WTO to Probe U.S. Duties on Some Indian Steel Products

The World Trade Organization agreed to investigate the legality of U.S. countervailing duties on certain Indian hot-rolled carbon-steel flat products.

India, which lodged its complaint at the Geneva-based WTO on April 24, is challenging a U.S. finding that Indian steel producers received an illegal subsidy by paying too little for iron ore from a state-owned producer. The U.S. first imposed the tariff, which is fixed at 102.7 percent, in December 2001 and extended it six years later.

Separately, the U.S. today blocked a request by China for WTO judges to probe American anti-subsidy measures targeting 22 products including solar panels, wood flooring, steel pipes and citric acid. Also, Australia thwarted Ukraine’s call for the trade arbiter to rule on the legality of an Australian decision to prohibit trademarks and logos on tobacco products.

China, the world’s biggest steel producer and the dominant manufacturer of solar panels, and Ukraine can renew their requests at the Dispute Settlement Body’s next regular meeting. Under WTO rules, second requests to set up panels are automatically accepted.

The Chinese case, which involves exports worth $7.3 billion, follows a 2009 complaint against U.S. duties on imports of circular welded carbon quality steel pipe, light-walled rectangular pipe and tube, certain pneumatic off-road tires and laminated woven sacks.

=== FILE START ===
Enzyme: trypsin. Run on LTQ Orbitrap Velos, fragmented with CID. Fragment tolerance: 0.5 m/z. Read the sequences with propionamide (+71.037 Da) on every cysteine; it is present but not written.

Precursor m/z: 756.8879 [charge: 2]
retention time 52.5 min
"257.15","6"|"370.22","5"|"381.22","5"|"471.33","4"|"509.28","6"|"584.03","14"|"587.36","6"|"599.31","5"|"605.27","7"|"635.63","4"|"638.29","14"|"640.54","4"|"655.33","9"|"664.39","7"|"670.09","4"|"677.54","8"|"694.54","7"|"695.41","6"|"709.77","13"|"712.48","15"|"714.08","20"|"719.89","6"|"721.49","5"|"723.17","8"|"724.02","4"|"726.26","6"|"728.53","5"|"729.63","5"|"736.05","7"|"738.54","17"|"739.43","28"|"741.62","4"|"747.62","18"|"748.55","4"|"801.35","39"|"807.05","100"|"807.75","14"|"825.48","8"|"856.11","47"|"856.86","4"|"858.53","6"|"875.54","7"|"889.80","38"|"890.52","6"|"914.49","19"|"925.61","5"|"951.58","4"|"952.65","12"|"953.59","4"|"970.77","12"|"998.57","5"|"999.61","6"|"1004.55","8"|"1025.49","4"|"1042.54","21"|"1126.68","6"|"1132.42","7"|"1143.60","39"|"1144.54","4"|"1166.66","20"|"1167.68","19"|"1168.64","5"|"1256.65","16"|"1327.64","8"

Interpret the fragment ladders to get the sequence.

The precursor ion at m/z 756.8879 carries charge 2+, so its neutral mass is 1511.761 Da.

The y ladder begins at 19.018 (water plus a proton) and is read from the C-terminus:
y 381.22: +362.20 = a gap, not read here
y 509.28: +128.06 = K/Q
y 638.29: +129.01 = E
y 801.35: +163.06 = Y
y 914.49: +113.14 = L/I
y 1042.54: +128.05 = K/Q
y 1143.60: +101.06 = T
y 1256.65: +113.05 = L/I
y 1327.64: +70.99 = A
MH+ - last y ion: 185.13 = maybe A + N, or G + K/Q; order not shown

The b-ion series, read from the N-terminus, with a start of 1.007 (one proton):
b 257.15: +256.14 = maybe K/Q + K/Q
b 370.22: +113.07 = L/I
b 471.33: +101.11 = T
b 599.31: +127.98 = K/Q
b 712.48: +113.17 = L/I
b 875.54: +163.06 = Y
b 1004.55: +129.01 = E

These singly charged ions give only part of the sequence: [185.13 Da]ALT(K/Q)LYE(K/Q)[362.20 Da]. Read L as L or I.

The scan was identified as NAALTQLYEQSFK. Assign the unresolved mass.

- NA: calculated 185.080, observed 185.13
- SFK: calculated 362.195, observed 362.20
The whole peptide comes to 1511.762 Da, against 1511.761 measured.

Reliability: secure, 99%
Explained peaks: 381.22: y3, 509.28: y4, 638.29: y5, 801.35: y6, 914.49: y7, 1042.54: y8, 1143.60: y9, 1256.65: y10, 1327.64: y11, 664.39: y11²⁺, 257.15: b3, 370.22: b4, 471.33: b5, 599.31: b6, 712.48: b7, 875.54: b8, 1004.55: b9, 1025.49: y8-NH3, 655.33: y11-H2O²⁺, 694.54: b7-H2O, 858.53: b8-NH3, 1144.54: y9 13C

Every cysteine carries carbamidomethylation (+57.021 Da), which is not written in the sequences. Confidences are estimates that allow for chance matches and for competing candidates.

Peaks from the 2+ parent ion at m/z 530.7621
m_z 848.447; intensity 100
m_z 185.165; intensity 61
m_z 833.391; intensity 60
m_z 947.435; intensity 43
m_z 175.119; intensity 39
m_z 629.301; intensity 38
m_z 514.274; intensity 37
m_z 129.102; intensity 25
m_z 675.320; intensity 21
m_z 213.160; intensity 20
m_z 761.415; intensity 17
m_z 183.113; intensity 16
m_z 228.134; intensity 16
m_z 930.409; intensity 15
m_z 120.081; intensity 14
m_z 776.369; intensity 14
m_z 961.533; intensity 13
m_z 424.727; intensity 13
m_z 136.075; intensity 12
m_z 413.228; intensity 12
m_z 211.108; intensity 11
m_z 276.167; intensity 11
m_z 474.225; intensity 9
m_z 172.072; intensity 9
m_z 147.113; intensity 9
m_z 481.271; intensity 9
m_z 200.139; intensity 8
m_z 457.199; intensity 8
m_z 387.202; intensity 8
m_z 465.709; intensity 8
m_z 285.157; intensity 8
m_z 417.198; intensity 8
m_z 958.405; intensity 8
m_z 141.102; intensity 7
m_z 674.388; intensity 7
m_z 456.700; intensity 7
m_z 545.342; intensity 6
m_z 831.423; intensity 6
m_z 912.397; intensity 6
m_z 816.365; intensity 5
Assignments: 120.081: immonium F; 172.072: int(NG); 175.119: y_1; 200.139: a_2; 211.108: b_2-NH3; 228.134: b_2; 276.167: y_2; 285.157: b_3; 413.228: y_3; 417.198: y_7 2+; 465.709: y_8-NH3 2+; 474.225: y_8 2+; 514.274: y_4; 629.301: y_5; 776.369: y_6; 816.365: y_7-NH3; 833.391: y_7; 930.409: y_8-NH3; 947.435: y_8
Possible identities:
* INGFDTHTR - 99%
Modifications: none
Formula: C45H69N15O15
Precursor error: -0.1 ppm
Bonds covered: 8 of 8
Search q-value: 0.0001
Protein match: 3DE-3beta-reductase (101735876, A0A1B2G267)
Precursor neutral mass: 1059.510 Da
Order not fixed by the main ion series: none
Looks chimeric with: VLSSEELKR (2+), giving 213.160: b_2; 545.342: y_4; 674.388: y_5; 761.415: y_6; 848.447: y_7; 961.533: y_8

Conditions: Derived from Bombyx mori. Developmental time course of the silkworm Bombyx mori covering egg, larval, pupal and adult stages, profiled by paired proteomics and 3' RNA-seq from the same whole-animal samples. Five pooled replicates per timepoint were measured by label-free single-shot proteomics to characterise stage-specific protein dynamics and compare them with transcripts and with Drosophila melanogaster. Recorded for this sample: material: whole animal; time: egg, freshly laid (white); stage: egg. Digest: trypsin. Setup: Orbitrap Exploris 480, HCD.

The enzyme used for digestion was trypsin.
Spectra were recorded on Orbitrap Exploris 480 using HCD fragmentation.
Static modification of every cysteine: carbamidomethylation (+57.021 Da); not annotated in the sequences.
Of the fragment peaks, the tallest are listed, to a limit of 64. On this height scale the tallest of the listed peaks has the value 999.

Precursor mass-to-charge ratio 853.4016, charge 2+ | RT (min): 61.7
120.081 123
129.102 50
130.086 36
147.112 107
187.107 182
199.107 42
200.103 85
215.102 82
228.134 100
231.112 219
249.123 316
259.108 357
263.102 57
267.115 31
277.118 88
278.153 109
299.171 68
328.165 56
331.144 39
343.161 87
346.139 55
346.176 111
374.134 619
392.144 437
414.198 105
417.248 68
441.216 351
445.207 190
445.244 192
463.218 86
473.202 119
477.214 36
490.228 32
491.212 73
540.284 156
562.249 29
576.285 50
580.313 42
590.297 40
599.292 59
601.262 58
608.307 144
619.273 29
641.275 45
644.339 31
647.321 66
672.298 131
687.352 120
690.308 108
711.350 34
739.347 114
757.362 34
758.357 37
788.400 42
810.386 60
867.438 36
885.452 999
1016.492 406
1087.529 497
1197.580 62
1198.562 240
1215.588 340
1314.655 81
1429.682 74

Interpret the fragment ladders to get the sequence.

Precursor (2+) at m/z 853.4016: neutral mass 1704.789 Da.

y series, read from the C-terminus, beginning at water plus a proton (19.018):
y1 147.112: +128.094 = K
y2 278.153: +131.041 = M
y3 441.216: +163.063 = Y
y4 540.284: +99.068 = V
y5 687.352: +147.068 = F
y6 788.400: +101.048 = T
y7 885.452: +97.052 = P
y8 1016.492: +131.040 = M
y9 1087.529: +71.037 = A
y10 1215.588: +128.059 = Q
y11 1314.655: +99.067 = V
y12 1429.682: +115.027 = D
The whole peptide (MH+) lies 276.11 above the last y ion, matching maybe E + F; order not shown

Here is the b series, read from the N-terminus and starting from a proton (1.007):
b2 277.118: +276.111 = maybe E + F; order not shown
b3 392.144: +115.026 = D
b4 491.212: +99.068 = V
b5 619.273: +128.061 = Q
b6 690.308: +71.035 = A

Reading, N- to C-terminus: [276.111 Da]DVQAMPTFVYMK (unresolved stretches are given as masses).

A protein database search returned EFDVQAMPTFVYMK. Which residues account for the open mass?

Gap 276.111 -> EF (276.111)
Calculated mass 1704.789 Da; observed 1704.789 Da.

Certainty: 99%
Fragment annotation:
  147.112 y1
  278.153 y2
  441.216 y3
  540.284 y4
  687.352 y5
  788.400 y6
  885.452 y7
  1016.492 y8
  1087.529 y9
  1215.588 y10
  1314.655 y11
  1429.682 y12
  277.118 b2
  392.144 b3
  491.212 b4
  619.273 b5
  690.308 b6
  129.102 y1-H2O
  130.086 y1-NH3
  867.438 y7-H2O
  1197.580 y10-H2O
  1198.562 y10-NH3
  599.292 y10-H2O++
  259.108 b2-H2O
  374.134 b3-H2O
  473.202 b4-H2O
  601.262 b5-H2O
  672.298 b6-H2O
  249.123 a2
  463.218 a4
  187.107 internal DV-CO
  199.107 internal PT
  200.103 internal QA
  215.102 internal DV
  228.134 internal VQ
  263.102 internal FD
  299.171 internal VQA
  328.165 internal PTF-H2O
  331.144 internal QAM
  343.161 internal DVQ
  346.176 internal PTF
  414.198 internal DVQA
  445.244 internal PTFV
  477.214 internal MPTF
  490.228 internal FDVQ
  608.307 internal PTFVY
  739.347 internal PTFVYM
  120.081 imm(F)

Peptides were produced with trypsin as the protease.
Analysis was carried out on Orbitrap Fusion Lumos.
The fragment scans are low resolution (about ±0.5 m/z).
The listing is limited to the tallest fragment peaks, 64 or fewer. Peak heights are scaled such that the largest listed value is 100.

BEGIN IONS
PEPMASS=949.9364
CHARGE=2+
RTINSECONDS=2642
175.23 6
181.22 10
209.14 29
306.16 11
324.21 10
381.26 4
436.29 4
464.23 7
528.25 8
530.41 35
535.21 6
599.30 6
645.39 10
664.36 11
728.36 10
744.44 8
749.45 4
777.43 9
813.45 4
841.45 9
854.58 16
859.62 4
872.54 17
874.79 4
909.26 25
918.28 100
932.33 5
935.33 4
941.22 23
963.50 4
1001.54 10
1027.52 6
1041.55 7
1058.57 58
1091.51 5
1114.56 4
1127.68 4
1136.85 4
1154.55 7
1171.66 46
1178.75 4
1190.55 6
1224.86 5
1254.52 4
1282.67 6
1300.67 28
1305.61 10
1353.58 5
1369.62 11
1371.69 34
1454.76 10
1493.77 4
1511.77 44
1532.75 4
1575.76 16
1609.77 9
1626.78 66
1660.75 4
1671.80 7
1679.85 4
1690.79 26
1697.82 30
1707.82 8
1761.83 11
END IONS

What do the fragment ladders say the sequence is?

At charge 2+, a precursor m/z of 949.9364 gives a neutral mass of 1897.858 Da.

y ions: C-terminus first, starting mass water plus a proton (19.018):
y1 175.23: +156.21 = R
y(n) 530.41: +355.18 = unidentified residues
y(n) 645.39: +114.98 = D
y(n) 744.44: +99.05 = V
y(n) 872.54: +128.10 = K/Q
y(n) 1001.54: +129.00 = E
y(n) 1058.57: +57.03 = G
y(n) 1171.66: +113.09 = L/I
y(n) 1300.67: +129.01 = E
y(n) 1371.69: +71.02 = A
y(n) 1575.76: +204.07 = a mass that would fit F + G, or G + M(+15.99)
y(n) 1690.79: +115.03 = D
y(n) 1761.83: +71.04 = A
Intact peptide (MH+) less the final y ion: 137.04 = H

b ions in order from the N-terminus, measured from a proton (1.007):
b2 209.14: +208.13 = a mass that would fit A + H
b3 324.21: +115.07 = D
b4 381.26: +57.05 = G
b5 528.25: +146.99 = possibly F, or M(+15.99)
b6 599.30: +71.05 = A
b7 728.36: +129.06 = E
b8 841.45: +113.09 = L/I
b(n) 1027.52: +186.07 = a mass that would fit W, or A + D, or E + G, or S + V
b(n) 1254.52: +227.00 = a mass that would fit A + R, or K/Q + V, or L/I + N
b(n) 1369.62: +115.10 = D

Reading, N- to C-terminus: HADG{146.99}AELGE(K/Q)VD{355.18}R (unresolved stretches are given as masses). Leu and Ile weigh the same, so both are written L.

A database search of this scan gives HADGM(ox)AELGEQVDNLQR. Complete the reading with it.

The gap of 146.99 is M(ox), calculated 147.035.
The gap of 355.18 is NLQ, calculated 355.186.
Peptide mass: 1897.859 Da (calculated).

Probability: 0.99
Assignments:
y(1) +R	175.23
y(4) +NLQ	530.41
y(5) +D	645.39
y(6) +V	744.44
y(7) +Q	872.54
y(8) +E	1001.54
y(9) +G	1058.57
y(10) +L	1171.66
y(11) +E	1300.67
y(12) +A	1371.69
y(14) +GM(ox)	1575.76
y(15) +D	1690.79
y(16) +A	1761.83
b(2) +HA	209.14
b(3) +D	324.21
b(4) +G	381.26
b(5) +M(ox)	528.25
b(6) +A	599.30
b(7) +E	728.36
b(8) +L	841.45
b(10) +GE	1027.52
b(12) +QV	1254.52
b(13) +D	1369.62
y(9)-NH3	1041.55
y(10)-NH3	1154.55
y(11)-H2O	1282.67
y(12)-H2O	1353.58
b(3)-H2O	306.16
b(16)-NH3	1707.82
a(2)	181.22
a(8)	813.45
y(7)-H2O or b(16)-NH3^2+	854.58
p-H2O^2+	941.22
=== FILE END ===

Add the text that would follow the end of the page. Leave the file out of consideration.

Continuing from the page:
Appellate Ruling

In that case, the WTO’s Appellate Body concluded in March 2011 that the U.S. Commerce Department violated global trade rules by determining that state-owned suppliers of goods to Chinese producers targeted by the anti-subsidy duties were “public bodies” and therefore provided government financial contributions to manufacturers.

The complaint is one of several between China and the U.S. at the WTO. The U.S. is also jousting with China over access for products including poultry, grain-oriented flat-rolled electrical steel and cars. Along with the European Union and Japan, the U.S. filed a WTO complaint in March challenging the Asian nation’s export limits on rare-earth minerals.

Ukraine in its complaint says the scientific evidence on which Australia’s ban is based was insufficient and that the plain-packaging rules on tobacco will unnecessarily curb trade because Australia’s public-health goal can be met by other means.

To contact the reporter on this story: Jennifer M. Freedman in Geneva at jfreedman@bloomberg.net

To contact the editor responsible for this story: James Hertling at jhertling@bloomberg.net

Press spacebar to pause and continue. Press esc to stop.

Bloomberg reserves the right to remove comments but is under no obligation to do so, or to explain individual moderation decisions.

Please enable JavaScript to view the comments powered by Disqus.